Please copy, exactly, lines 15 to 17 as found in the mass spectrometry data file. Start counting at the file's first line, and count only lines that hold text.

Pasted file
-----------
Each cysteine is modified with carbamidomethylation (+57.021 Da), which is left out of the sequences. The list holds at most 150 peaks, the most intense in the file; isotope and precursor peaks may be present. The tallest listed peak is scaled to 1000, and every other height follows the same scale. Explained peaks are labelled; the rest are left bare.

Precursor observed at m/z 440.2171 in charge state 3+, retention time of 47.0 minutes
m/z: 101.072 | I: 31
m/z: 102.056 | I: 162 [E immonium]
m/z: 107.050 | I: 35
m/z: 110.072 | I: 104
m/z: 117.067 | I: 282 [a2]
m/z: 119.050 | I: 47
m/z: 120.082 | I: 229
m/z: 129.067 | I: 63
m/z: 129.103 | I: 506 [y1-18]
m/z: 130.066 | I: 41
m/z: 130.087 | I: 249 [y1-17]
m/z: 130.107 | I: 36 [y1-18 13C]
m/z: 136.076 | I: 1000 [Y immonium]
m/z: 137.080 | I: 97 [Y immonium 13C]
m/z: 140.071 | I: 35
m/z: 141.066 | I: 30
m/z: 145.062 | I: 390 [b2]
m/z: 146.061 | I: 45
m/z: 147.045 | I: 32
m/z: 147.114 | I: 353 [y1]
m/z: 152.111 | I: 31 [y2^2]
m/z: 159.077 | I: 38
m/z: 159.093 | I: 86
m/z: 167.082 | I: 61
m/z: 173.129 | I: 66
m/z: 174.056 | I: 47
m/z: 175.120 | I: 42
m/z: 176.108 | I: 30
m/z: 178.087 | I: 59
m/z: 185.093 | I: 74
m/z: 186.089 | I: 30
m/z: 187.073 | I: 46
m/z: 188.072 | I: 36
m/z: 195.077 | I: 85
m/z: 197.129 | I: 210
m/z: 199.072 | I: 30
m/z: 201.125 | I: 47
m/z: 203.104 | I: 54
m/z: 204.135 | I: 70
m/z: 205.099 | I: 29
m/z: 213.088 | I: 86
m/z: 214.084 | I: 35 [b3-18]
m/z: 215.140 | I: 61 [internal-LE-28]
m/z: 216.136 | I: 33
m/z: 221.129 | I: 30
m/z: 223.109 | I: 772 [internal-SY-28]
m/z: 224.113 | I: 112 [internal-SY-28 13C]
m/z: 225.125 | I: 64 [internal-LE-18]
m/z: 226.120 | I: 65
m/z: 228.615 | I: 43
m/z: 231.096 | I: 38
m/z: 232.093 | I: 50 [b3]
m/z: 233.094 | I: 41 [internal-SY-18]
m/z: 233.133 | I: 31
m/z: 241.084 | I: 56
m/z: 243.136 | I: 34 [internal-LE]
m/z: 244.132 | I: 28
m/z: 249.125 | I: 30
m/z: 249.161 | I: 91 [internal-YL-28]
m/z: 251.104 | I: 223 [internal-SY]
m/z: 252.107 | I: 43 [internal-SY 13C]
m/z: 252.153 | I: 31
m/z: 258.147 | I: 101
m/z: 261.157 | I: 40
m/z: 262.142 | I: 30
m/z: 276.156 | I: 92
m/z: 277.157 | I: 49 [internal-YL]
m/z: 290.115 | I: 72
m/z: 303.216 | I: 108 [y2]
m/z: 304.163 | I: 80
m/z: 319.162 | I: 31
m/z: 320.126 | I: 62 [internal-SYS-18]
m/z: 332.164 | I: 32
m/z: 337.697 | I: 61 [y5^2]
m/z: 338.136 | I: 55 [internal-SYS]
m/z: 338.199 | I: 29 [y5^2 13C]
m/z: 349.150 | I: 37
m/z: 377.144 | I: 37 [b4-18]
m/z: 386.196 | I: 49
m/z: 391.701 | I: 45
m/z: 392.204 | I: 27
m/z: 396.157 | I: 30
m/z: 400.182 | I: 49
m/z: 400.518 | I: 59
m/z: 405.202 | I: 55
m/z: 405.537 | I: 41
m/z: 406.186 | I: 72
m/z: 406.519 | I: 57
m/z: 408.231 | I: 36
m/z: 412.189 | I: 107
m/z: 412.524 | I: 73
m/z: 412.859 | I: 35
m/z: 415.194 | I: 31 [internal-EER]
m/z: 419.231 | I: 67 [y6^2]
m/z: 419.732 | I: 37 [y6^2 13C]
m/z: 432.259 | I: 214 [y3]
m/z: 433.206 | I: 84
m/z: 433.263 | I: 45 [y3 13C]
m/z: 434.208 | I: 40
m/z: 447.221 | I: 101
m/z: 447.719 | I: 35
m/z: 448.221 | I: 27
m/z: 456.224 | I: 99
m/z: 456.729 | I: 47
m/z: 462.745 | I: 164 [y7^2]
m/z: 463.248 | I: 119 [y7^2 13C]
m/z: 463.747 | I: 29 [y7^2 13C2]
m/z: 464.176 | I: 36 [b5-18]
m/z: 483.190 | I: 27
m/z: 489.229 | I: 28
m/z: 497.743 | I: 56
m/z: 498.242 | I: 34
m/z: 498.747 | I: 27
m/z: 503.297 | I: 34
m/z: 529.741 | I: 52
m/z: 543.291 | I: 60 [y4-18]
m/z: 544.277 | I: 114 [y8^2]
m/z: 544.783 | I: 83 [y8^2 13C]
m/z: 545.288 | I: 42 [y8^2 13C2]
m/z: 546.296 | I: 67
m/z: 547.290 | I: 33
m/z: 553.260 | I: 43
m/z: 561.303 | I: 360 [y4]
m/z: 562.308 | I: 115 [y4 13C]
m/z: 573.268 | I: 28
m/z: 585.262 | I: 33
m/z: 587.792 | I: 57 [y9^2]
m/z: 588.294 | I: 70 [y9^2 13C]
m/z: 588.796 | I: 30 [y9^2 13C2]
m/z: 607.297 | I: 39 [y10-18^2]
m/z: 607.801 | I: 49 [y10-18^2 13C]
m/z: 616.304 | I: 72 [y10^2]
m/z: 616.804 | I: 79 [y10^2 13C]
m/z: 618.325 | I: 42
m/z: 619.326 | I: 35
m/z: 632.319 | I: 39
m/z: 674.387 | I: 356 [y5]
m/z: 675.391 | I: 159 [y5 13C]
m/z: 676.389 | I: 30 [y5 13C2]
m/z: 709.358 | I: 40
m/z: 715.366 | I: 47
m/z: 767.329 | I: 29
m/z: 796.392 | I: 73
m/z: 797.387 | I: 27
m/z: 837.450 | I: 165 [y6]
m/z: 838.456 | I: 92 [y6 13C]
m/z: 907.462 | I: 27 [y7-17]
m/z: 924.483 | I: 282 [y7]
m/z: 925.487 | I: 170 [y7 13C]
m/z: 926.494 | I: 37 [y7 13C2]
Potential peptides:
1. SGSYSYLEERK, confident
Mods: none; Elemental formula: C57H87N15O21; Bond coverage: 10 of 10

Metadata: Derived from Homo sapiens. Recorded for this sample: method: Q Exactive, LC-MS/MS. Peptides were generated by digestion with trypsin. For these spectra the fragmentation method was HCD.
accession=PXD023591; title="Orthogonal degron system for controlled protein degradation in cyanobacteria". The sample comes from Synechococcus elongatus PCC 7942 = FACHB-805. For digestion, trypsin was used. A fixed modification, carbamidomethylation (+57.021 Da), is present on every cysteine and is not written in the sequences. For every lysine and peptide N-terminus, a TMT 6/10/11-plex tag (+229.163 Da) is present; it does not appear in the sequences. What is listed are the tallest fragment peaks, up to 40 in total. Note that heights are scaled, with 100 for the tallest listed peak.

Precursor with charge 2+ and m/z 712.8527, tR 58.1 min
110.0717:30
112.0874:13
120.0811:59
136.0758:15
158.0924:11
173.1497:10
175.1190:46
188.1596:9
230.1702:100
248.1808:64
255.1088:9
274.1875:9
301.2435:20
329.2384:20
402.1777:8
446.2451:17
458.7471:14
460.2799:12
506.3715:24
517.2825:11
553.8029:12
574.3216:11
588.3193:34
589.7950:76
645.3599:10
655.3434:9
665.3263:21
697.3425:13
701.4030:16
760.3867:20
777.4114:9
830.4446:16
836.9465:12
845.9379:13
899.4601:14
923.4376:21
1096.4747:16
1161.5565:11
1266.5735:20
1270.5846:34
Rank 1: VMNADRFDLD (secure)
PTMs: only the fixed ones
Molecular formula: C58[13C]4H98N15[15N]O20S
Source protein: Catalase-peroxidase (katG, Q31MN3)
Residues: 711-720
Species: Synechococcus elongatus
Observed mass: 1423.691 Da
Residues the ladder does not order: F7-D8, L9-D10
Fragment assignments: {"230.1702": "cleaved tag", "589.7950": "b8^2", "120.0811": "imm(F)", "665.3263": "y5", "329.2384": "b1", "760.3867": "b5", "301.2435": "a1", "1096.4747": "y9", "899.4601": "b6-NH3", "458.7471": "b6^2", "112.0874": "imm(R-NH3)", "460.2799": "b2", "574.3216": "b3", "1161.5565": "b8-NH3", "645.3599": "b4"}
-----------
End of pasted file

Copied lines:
m/z: 136.076 | I: 1000 [Y immonium]
m/z: 137.080 | I: 97 [Y immonium 13C]
m/z: 140.071 | I: 35